A work of surreal, humorous, and vigorously compelling cinematic art.
Arabian Nights: Volume 1- The Restless One
It takes 20 or so minutes before we see the vibrantly playful title of the first chapter in Miguel Gomes‘ latest project, all bedecked in gold; Arabian Nights: Volume 1, The Restless One. Before it; a prologue interweaves three narrative threads in a hypnotically potent way, gluing the intended audience to the screen. First-person accounts of Portugal’s declining shipbuilding industry, a wasp epidemic, and a film director (Gomes himself) who is plagued by the apparent stupidity of his own idea for his next film. That is, a metaphorical linkage of the infamous “One Thousand And One Nights” fairytale structure to his interpretation of Portugal’s economic crisis. This meta-documentary approach with the prologue is odd and endearing, but it resonates, above all else, because of its raw honesty.
A single shot stands a cut above the rest from this introduction. A wonderfully long wide shot of a large group of people seeing off a ship from Viana’s seaport, as the voice(s)-over swing between shipyard employees and a self-made wasp exterminator. It’s pregnant with a kind of romanticized melancholia that has become one of Gomes’ signature traits, and augurs—before we’re even introduced to Scheherazade (Crista Alfaiate)—how the director might just pull off his “stupid” idea in remarkable fashion. Indeed, from the moment we delve into the first story about ‘The Men With Hard-Ons,’ to the emotional precipice we’re left with by the end of ‘The Swim of the Magnificent,’ Gomes proves The Restless One is everything under the sun, but never, ever, stupid.
Scheherazade’s unique way of avoiding imminent death at the hands of her mad king husband has attracted Gomes to use her method in order to create a work of surreal, humorous, and vigorously compelling cinematic art. For those unaware of the Arabian Nights premise, a quick brief: the beautiful Scheherazade takes it upon herself to stop her Persian king’s violent ways, a man with a reputation for murdering his wives after taking their virginity. Each night, right before he’s about to sentence her to death, his new wife starts telling him a story, only to stop it halfway. The king, unable to bear the thought of not knowing how the story ends, spares her life for another day so that she may finish recounting it the next night. This surrender to the power of storytelling courses through Gomes’ entire filmography, so it’s easy to see why he’s so attracted to Scheherazade’s method.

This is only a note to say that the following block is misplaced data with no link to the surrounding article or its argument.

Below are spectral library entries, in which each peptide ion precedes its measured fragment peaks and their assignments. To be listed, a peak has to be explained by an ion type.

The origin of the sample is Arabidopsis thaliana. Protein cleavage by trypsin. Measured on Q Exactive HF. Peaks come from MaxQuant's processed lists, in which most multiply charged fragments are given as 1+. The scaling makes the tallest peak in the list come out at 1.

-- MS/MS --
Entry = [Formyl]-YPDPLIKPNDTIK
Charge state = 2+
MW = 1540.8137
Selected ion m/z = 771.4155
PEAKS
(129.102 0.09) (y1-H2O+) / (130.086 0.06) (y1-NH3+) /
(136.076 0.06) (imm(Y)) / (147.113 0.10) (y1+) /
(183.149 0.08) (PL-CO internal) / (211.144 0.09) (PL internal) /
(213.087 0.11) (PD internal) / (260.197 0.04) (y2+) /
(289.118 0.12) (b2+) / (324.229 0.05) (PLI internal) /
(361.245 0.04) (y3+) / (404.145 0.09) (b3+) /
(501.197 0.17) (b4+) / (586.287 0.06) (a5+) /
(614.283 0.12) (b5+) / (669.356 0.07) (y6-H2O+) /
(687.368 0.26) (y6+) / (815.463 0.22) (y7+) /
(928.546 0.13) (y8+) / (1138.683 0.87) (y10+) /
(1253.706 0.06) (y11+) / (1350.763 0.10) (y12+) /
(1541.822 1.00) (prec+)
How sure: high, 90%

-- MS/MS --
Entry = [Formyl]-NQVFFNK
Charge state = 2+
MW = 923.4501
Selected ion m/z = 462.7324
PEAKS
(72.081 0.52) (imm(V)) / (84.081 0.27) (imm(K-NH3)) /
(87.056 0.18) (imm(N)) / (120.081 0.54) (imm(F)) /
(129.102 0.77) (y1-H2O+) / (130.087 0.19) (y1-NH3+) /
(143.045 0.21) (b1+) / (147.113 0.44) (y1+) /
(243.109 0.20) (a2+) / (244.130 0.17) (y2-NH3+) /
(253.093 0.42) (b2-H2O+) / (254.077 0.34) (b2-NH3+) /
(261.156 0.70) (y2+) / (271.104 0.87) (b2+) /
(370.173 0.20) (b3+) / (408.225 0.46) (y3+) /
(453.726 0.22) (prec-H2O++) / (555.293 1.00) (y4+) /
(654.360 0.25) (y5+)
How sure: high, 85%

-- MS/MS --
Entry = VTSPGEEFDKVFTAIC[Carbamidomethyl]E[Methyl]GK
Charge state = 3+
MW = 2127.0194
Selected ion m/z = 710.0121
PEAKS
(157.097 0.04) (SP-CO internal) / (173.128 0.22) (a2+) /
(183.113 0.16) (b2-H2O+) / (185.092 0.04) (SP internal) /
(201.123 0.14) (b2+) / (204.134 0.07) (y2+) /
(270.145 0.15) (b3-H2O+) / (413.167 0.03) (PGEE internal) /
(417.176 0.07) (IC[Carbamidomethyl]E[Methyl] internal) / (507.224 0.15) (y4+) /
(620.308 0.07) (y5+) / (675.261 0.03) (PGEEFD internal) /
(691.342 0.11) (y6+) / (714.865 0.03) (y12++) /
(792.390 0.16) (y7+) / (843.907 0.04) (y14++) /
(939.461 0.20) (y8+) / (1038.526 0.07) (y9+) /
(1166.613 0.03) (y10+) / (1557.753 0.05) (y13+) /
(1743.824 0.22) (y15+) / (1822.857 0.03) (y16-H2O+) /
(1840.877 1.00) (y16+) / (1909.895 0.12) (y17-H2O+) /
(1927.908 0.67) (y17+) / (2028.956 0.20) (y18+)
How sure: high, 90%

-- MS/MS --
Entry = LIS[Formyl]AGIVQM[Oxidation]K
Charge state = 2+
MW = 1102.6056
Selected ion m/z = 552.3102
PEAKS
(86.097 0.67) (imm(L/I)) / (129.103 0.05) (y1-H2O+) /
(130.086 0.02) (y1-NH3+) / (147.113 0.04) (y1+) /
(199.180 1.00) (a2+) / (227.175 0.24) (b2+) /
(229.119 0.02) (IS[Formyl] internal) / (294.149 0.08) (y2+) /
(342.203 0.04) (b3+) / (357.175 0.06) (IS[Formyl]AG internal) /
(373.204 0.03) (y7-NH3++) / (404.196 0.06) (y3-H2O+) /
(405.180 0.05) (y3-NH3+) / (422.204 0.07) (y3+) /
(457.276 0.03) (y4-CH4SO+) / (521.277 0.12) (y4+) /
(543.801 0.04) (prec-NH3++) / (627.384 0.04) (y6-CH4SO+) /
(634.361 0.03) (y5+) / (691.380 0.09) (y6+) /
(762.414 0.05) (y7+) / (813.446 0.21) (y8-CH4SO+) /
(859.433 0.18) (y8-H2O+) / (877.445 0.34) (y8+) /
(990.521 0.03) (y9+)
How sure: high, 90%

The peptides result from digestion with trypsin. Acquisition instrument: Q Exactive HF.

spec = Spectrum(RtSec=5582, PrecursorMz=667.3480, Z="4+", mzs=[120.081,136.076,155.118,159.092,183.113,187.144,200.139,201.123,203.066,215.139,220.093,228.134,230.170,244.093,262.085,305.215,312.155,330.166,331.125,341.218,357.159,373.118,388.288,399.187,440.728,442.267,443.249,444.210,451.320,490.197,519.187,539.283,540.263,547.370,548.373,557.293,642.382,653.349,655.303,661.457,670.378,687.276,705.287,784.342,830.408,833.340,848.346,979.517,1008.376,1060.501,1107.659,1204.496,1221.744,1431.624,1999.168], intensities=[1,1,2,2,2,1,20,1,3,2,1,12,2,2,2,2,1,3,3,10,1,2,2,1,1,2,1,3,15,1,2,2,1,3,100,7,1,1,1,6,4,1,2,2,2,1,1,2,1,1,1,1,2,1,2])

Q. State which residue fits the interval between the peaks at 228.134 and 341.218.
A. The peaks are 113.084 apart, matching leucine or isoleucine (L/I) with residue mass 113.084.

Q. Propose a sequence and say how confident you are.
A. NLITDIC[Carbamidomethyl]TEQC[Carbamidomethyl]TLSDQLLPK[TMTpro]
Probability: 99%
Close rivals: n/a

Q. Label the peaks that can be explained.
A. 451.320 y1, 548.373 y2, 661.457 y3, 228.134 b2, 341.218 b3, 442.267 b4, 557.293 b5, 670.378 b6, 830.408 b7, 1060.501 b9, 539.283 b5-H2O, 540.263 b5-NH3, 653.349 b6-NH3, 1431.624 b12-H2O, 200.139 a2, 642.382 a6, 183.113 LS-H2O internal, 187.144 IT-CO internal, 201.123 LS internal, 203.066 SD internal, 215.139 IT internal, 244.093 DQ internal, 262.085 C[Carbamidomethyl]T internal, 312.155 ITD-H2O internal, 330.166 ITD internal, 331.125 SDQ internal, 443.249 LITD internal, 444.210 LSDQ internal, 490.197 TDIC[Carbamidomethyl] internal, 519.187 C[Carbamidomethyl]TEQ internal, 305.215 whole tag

Getting into too much detail about the first three stories in The Relentless One would be the equivalent of spoiling the twist in a Shyamalan movie, so I’m not doing it. Suffice it to say that, through finespun camera work, unostentatious cinematography by Sayombhu Mukdeeprom (Apichatpong Weerasethakul‘s DP), and Gomes’ screenplay (written with Telmo Churro and Mariana Ricardo), the allegories of Portugal’s unemployment crisis and her government’s negotiations with the European troika are generated with an insoluble type of electric charge. Though not an actor’s showcase by any means, Adriano Luz (who plays the “haggard romantic” Luis in the third story) and Dinarte Branco (who delivers the greatest monologue of the entire chapter as Lopes in the first story) are vital to The Restless One‘s emotional undercurrent. One that’s in constant flux between love for a country and rage at the state it’s in.
Through all the Luis Buñuel-esque hijinks and splashes of sheer brilliance, moments stick out. An intensely languid tracking shot of a man describing his experience as someone “unemployed by circumstance”. A preadolescent love triangle composed in a humorously exaggerated version of Generation Y SMS language. A man remembering the time he got his finger stuck in Biology class—a memory orchestrated by the most effective shot transition in the whole film. Moments of joy, devastation, despair, love, acceptance, and washed-up whales that explosively birth mermaids. You don’t need to see all three volumes to understand that Arabian Nights sees Miguel Gomes at his most ambitious, exposing his artistic soul in the most honest way he knows how. The realism of the film’s prologue is contrasted with the surrealism of everything that comes after it, but both share Gomes’ impulse to lure the viewer in through the power of story, intimate and epic alike.
The second story, ‘The Cockerel And The Fire,’ is decidedly weaker than the others, or at least the first half of it is, which impacts the glorious momentum of The Relentless One. Anticipation for the second volume, The Desolate One, is no less palpable for it. Even more significantly, the emotions evoked by watching how low fantasy embraces socioeconomics in one of the year’s boldest cinematic events, remain none the wiser.
Originally published on September 30th, 2015.